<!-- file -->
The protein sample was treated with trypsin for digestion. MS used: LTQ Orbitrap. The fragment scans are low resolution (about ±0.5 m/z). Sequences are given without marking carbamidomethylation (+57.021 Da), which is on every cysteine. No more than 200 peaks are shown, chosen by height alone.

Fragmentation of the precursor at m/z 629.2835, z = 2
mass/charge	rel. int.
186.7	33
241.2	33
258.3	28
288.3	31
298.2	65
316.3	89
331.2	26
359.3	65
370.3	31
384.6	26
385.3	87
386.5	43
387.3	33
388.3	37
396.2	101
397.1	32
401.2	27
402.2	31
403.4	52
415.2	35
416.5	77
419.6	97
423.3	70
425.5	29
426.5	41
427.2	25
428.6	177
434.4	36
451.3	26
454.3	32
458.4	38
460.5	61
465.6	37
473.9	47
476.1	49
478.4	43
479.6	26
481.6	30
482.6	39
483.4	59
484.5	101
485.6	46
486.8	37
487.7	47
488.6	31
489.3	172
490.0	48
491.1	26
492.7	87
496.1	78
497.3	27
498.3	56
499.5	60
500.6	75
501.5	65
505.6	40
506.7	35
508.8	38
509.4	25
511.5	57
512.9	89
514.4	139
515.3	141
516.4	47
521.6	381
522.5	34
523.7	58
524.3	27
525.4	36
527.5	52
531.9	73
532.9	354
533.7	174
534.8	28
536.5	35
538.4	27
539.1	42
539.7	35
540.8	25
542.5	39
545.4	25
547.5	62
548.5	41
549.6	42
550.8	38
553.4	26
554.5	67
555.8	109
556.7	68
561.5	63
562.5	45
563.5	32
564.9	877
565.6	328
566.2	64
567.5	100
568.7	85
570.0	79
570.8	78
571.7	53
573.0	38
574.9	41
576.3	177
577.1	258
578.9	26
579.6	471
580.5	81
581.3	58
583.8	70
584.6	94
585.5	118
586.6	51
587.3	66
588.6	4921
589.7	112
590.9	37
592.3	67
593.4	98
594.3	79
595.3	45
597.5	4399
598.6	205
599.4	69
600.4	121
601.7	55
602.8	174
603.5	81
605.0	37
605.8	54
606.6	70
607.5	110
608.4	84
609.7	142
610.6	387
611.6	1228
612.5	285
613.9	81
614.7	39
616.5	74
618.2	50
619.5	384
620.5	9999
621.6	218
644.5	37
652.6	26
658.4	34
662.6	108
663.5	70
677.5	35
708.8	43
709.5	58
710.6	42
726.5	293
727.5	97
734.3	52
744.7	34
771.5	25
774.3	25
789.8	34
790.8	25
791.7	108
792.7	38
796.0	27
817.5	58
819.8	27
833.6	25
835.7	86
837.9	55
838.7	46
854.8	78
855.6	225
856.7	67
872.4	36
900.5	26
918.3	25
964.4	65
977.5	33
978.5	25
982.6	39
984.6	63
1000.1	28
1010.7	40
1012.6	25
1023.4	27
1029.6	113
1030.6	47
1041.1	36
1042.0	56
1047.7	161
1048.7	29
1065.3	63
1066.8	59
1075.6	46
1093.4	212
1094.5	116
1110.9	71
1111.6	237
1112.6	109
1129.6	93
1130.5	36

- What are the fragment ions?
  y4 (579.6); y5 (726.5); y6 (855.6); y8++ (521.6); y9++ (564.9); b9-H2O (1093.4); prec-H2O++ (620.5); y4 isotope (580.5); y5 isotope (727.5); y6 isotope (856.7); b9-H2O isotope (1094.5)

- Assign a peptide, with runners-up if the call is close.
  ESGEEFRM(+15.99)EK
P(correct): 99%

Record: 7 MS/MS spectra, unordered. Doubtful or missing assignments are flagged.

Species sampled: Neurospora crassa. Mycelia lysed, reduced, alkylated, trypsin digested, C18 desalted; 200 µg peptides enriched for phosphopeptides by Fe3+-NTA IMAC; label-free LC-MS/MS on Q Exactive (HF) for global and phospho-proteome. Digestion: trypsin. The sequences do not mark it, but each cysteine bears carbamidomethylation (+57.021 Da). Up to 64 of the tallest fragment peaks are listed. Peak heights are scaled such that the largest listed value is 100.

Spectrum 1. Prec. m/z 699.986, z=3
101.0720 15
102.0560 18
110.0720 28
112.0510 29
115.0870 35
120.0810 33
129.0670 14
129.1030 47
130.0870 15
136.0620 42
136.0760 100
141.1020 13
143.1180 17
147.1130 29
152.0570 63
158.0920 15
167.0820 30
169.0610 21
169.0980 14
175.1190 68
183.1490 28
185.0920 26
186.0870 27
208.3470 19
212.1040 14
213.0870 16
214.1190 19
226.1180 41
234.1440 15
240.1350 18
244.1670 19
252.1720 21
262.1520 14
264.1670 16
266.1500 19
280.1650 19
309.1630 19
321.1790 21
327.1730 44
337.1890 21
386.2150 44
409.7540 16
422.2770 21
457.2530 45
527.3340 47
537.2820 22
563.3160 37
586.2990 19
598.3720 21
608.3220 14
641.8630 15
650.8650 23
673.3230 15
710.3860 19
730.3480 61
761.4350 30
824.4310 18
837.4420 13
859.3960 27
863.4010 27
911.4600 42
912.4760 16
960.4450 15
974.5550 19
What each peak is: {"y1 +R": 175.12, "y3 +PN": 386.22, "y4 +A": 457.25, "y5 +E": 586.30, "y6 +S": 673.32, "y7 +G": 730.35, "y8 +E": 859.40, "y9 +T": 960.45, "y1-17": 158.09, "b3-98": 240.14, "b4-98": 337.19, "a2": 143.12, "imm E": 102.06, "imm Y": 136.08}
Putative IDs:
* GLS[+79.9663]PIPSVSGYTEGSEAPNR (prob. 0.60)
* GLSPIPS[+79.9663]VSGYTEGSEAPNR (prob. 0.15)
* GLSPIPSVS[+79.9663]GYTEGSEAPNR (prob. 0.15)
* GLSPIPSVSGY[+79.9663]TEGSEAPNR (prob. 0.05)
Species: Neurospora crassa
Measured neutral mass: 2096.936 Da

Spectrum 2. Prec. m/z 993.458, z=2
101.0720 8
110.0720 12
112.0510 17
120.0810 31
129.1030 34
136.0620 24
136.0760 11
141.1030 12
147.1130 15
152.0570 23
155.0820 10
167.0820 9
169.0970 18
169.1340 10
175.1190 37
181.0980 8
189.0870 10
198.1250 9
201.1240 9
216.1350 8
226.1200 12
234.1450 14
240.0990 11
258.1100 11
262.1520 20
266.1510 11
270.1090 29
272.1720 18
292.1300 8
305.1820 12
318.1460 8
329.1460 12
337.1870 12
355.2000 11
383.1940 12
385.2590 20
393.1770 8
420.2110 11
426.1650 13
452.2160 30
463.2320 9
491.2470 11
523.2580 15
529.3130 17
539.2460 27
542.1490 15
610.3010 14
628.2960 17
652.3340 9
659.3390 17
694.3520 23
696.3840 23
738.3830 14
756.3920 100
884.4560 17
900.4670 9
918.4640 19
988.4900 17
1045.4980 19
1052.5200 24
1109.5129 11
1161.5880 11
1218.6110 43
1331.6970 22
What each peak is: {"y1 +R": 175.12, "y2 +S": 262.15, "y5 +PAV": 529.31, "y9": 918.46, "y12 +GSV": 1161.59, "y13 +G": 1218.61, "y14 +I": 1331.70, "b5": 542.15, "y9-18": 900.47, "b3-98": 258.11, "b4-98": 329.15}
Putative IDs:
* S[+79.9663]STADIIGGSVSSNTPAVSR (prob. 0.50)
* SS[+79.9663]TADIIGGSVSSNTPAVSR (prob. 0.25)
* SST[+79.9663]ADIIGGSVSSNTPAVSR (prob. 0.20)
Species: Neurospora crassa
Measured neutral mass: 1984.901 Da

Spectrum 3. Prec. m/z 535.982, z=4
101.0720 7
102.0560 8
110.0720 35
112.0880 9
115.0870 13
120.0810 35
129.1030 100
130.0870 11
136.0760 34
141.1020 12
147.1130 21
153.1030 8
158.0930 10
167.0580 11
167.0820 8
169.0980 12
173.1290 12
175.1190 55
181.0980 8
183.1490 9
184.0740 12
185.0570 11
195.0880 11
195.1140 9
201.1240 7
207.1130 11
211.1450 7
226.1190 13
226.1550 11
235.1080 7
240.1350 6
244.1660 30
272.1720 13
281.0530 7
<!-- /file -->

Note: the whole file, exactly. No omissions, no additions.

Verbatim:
The protein sample was treated with trypsin for digestion. MS used: LTQ Orbitrap. The fragment scans are low resolution (about ±0.5 m/z). Sequences are given without marking carbamidomethylation (+57.021 Da), which is on every cysteine. No more than 200 peaks are shown, chosen by height alone.

Fragmentation of the precursor at m/z 629.2835, z = 2
mass/charge	rel. int.
186.7	33
241.2	33
258.3	28
288.3	31
298.2	65
316.3	89
331.2	26
359.3	65
370.3	31
384.6	26
385.3	87
386.5	43
387.3	33
388.3	37
396.2	101
397.1	32
401.2	27
402.2	31
403.4	52
415.2	35
416.5	77
419.6	97
423.3	70
425.5	29
426.5	41
427.2	25
428.6	177
434.4	36
451.3	26
454.3	32
458.4	38
460.5	61
465.6	37
473.9	47
476.1	49
478.4	43
479.6	26
481.6	30
482.6	39
483.4	59
484.5	101
485.6	46
486.8	37
487.7	47
488.6	31
489.3	172
490.0	48
491.1	26
492.7	87
496.1	78
497.3	27
498.3	56
499.5	60
500.6	75
501.5	65
505.6	40
506.7	35
508.8	38
509.4	25
511.5	57
512.9	89
514.4	139
515.3	141
516.4	47
521.6	381
522.5	34
523.7	58
524.3	27
525.4	36
527.5	52
531.9	73
532.9	354
533.7	174
534.8	28
536.5	35
538.4	27
539.1	42
539.7	35
540.8	25
542.5	39
545.4	25
547.5	62
548.5	41
549.6	42
550.8	38
553.4	26
554.5	67
555.8	109
556.7	68
561.5	63
562.5	45
563.5	32
564.9	877
565.6	328
566.2	64
567.5	100
568.7	85
570.0	79
570.8	78
571.7	53
573.0	38
574.9	41
576.3	177
577.1	258
578.9	26
579.6	471
580.5	81
581.3	58
583.8	70
584.6	94
585.5	118
586.6	51
587.3	66
588.6	4921
589.7	112
590.9	37
592.3	67
593.4	98
594.3	79
595.3	45
597.5	4399
598.6	205
599.4	69
600.4	121
601.7	55
602.8	174
603.5	81
605.0	37
605.8	54
606.6	70
607.5	110
608.4	84
609.7	142
610.6	387
611.6	1228
612.5	285
613.9	81
614.7	39
616.5	74
618.2	50
619.5	384
620.5	9999
621.6	218
644.5	37
652.6	26
658.4	34
662.6	108
663.5	70
677.5	35
708.8	43
709.5	58
710.6	42
726.5	293
727.5	97
734.3	52
744.7	34
771.5	25
774.3	25
789.8	34
790.8	25
791.7	108
792.7	38
796.0	27
817.5	58
819.8	27
833.6	25
835.7	86
837.9	55
838.7	46
854.8	78
855.6	225
856.7	67
872.4	36
900.5	26
918.3	25
964.4	65
977.5	33
978.5	25
982.6	39
984.6	63
1000.1	28
1010.7	40
1012.6	25
1023.4	27
1029.6	113
1030.6	47
1041.1	36
1042.0	56
1047.7	161
1048.7	29
1065.3	63
1066.8	59
1075.6	46
1093.4	212
1094.5	116
1110.9	71
1111.6	237
1112.6	109
1129.6	93
1130.5	36

- What are the fragment ions?
  y4 (579.6); y5 (726.5); y6 (855.6); y8++ (521.6); y9++ (564.9); b9-H2O (1093.4); prec-H2O++ (620.5); y4 isotope (580.5); y5 isotope (727.5); y6 isotope (856.7); b9-H2O isotope (1094.5)

- Assign a peptide, with runners-up if the call is close.
  ESGEEFRM(+15.99)EK
P(correct): 99%

Record: 7 MS/MS spectra, unordered. Doubtful or missing assignments are flagged.

Species sampled: Neurospora crassa. Mycelia lysed, reduced, alkylated, trypsin digested, C18 desalted; 200 µg peptides enriched for phosphopeptides by Fe3+-NTA IMAC; label-free LC-MS/MS on Q Exactive (HF) for global and phospho-proteome. Digestion: trypsin. The sequences do not mark it, but each cysteine bears carbamidomethylation (+57.021 Da). Up to 64 of the tallest fragment peaks are listed. Peak heights are scaled such that the largest listed value is 100.

Spectrum 1. Prec. m/z 699.986, z=3
101.0720 15
102.0560 18
110.0720 28
112.0510 29
115.0870 35
120.0810 33
129.0670 14
129.1030 47
130.0870 15
136.0620 42
136.0760 100
141.1020 13
143.1180 17
147.1130 29
152.0570 63
158.0920 15
167.0820 30
169.0610 21
169.0980 14
175.1190 68
183.1490 28
185.0920 26
186.0870 27
208.3470 19
212.1040 14
213.0870 16
214.1190 19
226.1180 41
234.1440 15
240.1350 18
244.1670 19
252.1720 21
262.1520 14
264.1670 16
266.1500 19
280.1650 19
309.1630 19
321.1790 21
327.1730 44
337.1890 21
386.2150 44
409.7540 16
422.2770 21
457.2530 45
527.3340 47
537.2820 22
563.3160 37
586.2990 19
598.3720 21
608.3220 14
641.8630 15
650.8650 23
673.3230 15
710.3860 19
730.3480 61
761.4350 30
824.4310 18
837.4420 13
859.3960 27
863.4010 27
911.4600 42
912.4760 16
960.4450 15
974.5550 19
What each peak is: {"y1 +R": 175.12, "y3 +PN": 386.22, "y4 +A": 457.25, "y5 +E": 586.30, "y6 +S": 673.32, "y7 +G": 730.35, "y8 +E": 859.40, "y9 +T": 960.45, "y1-17": 158.09, "b3-98": 240.14, "b4-98": 337.19, "a2": 143.12, "imm E": 102.06, "imm Y": 136.08}
Putative IDs:
* GLS[+79.9663]PIPSVSGYTEGSEAPNR (prob. 0.60)
* GLSPIPS[+79.9663]VSGYTEGSEAPNR (prob. 0.15)
* GLSPIPSVS[+79.9663]GYTEGSEAPNR (prob. 0.15)
* GLSPIPSVSGY[+79.9663]TEGSEAPNR (prob. 0.05)
Species: Neurospora crassa
Measured neutral mass: 2096.936 Da

Spectrum 2. Prec. m/z 993.458, z=2
101.0720 8
110.0720 12
112.0510 17
120.0810 31
129.1030 34
136.0620 24
136.0760 11
141.1030 12
147.1130 15
152.0570 23
155.0820 10
167.0820 9
169.0970 18
169.1340 10
175.1190 37
181.0980 8
189.0870 10
198.1250 9
201.1240 9
216.1350 8
226.1200 12
234.1450 14
240.0990 11
258.1100 11
262.1520 20
266.1510 11
270.1090 29
272.1720 18
292.1300 8
305.1820 12
318.1460 8
329.1460 12
337.1870 12
355.2000 11
383.1940 12
385.2590 20
393.1770 8
420.2110 11
426.1650 13
452.2160 30
463.2320 9
491.2470 11
523.2580 15
529.3130 17
539.2460 27
542.1490 15
610.3010 14
628.2960 17
652.3340 9
659.3390 17
694.3520 23
696.3840 23
738.3830 14
756.3920 100
884.4560 17
900.4670 9
918.4640 19
988.4900 17
1045.4980 19
1052.5200 24
1109.5129 11
1161.5880 11
1218.6110 43
1331.6970 22
What each peak is: {"y1 +R": 175.12, "y2 +S": 262.15, "y5 +PAV": 529.31, "y9": 918.46, "y12 +GSV": 1161.59, "y13 +G": 1218.61, "y14 +I": 1331.70, "b5": 542.15, "y9-18": 900.47, "b3-98": 258.11, "b4-98": 329.15}
Putative IDs:
* S[+79.9663]STADIIGGSVSSNTPAVSR (prob. 0.50)
* SS[+79.9663]TADIIGGSVSSNTPAVSR (prob. 0.25)
* SST[+79.9663]ADIIGGSVSSNTPAVSR (prob. 0.20)
Species: Neurospora crassa
Measured neutral mass: 1984.901 Da

Spectrum 3. Prec. m/z 535.982, z=4
101.0720 7
102.0560 8
110.0720 35
112.0880 9
115.0870 13
120.0810 35
129.1030 100
130.0870 11
136.0760 34
141.1020 12
147.1130 21
153.1030 8
158.0930 10
167.0580 11
167.0820 8
169.0980 12
173.1290 12
175.1190 55
181.0980 8
183.1490 9
184.0740 12
185.0570 11
195.0880 11
195.1140 9
201.1240 7
207.1130 11
211.1450 7
226.1190 13
226.1550 11
235.1080 7
240.1350 6
244.1660 30
272.1720 13
281.0530 7